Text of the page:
The second, is that the (automatically) selected font may not scale well to the required resolution, and produce hard to read characters.

Personally, I suspect that the fonts, or the font rendering is faulty. I may be wrong (I suspected the same with efax fonts until I looked at an xpm view). My theory is that at 300x300 dpi, the lost lines (and column pixels) are not noticable, but at 50 dpi it becomes so noticable, as to be unreadable. It may also depend on the font selected.

Running xmag to view a few characters, on a gs output page, and on a readable x11 text shows the difference. The letters appear to have lost their bottom line, or a line in the middle (eg across the center bar in 'e'). (xmag is available from the openwin desktop menu, click-right on the background (xearth :-), and click right on tools.

Here are a few examples, for you to see how screen displays will look. You make up your mind.


tk ref card - example ps

This is a free .ps file, with a useful list of tk command options. If you print it double-sided on A4 card, it becomes a foldable ref-card.

You can use any .ps file in these examples. I fetched ftp://ftp.aud.alcatel.com/tcp/docs/tkrefcard.tar.gz, which contained a pair of files: tk.ps, and tk.tex. Whilst you are there fetch tclhtml.tar.gz which contains tcl documentation in html format.

There are actually several pages (4 sides, two cards). gs will display one then ask you for return.


mkdir /tmp/temp

Create a scratch directory. Put tk.ps in there, and any mini-sripts you write. Delete it all afterwards, as some of these .pbm files can be huge.


gs -dSAFER -sDEVICE=x11 tk.ps

This looks the the printed page but is sideways, and the characters appear blurred.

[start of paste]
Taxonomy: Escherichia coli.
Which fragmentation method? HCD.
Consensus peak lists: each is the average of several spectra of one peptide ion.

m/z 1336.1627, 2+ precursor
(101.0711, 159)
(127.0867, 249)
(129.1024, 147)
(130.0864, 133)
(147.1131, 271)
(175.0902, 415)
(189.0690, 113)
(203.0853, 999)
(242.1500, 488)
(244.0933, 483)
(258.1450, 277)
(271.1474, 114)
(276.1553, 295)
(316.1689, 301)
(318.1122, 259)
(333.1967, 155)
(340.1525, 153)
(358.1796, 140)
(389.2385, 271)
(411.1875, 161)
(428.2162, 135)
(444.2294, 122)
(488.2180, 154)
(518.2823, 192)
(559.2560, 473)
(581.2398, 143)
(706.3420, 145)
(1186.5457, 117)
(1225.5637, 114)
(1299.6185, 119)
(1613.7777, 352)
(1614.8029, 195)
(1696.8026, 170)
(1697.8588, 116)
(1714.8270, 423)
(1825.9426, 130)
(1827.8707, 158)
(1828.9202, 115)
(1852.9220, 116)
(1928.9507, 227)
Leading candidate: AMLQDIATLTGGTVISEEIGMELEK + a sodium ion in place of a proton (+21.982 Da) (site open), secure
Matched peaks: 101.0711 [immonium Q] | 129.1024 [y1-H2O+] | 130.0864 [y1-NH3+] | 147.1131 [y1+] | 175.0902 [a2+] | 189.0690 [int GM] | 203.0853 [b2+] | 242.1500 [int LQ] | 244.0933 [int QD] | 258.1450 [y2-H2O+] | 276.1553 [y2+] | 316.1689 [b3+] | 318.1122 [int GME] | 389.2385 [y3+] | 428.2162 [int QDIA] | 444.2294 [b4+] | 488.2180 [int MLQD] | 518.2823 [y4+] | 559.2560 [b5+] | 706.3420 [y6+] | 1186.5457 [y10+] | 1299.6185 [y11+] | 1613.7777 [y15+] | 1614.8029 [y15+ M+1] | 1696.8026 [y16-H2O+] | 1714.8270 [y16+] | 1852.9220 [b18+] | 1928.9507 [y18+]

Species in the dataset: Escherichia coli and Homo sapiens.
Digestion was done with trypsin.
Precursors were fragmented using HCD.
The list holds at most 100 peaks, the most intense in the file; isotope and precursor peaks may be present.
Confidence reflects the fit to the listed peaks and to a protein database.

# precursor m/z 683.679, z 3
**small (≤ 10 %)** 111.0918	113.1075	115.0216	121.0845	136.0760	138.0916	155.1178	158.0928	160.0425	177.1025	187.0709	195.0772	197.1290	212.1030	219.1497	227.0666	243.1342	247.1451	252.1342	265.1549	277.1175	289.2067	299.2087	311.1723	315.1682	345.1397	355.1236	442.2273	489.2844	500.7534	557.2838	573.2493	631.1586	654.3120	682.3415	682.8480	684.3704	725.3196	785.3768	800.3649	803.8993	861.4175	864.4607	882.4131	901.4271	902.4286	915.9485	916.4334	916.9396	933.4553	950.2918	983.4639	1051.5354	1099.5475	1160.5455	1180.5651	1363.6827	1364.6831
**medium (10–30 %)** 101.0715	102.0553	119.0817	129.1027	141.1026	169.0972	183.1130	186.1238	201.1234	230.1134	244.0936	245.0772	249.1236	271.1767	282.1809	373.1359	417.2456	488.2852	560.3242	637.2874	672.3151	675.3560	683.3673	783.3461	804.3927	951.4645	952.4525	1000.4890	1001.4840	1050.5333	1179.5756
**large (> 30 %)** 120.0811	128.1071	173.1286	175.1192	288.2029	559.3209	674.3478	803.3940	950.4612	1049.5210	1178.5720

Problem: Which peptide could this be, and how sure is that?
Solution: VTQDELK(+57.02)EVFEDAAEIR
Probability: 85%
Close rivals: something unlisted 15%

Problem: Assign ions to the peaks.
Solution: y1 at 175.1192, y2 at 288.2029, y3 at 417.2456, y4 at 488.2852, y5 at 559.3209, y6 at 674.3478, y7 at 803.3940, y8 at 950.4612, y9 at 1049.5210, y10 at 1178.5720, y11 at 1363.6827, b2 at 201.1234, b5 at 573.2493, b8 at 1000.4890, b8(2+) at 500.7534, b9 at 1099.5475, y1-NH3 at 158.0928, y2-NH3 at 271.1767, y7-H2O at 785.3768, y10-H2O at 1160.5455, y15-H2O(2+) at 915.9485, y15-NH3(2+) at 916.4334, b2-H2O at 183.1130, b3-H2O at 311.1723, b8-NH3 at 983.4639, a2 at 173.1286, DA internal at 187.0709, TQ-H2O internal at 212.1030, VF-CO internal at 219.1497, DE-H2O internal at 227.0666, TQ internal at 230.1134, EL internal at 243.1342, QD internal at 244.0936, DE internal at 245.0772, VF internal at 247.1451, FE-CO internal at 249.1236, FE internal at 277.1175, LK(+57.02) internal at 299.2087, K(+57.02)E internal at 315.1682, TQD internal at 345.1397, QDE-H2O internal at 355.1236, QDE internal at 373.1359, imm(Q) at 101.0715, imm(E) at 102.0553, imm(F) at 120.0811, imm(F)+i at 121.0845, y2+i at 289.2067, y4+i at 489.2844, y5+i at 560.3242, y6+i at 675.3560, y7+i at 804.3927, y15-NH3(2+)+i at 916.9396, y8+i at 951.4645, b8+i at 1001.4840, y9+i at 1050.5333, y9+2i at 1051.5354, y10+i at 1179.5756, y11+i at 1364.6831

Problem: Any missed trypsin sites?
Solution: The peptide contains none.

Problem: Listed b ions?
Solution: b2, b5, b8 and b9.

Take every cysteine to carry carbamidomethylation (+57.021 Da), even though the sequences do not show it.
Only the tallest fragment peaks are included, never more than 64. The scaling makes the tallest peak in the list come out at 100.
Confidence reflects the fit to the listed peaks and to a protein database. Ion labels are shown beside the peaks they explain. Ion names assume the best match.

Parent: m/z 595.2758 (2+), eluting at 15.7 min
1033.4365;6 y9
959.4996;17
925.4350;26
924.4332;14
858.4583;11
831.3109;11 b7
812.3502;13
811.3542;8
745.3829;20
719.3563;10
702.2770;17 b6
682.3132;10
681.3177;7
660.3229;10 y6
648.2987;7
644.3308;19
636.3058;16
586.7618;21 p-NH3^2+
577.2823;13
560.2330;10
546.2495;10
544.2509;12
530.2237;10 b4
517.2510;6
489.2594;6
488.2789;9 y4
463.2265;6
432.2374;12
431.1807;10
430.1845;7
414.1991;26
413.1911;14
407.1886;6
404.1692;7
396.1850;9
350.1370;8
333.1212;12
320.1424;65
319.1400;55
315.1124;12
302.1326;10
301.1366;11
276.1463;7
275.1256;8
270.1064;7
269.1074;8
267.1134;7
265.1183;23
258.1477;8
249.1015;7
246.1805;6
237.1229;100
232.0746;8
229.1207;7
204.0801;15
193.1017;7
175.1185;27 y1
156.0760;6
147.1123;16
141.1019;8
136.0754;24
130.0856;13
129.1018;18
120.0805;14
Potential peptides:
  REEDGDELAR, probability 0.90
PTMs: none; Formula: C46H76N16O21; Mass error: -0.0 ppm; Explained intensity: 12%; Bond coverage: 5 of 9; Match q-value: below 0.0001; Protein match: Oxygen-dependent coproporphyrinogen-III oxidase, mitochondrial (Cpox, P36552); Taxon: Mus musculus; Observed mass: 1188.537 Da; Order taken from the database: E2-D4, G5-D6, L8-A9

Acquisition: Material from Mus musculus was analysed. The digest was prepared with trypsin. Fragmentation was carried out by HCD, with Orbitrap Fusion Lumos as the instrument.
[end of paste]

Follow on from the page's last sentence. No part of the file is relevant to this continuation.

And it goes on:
gs -dSAFER -sDEVICE=x11 -r200 tk.ps

This is readable (albeit too big and slow), but the quality of the characters are dreadful when compared to native X11 fonts.

The 'blurring' appears to be related to how the high resolution stroked lines have been scaled to the low resolution pixel coordinates. eg bad smudging algorithm.


gs -dSAFER -sDEVICE=pbm -r180 tk.ps

The idea here is to output the pages to .pbm files (bitmap files), which can then be viewed using xloadimage, or xv, or ...

I wanted to give gs the opportunity to drive a plain pix-map (which is what it does at all resolutions - more or less), and output that pixmap directly.

I put the following commands into a temp scripts. This creates big .pbm files, so delete them soon.

	< /dev/null	gs	\
		-sOutputFile=tk.%d.$ext	\
		-dNoPause		\
		-r180x180		\
		-dSAFER			\


xloadimage -rotate 270 tk.2.pbm

This turns the image 90' anti-clockwise. This is only needed because it is a ref-card, and prints landscape instead of portrait. It added quite a large CPU and memory overhead, but it got there. I used xmag to view individual characters. I chose -r180, because of epson -r360x180.

If you have a 9 pin (not 24) you might experiment with -sDEVICE=eps9high at 120x216, then other variations.


gs -dSAFER ...

Always use the -dSAFER option to gs, otherwise if you view a file containing a trojan, it will be run as a program, as your UID (ie as you) and may do something naughty.

gs -dSAFER -sDEVICE=linux -r 640x480x266 tiger.ps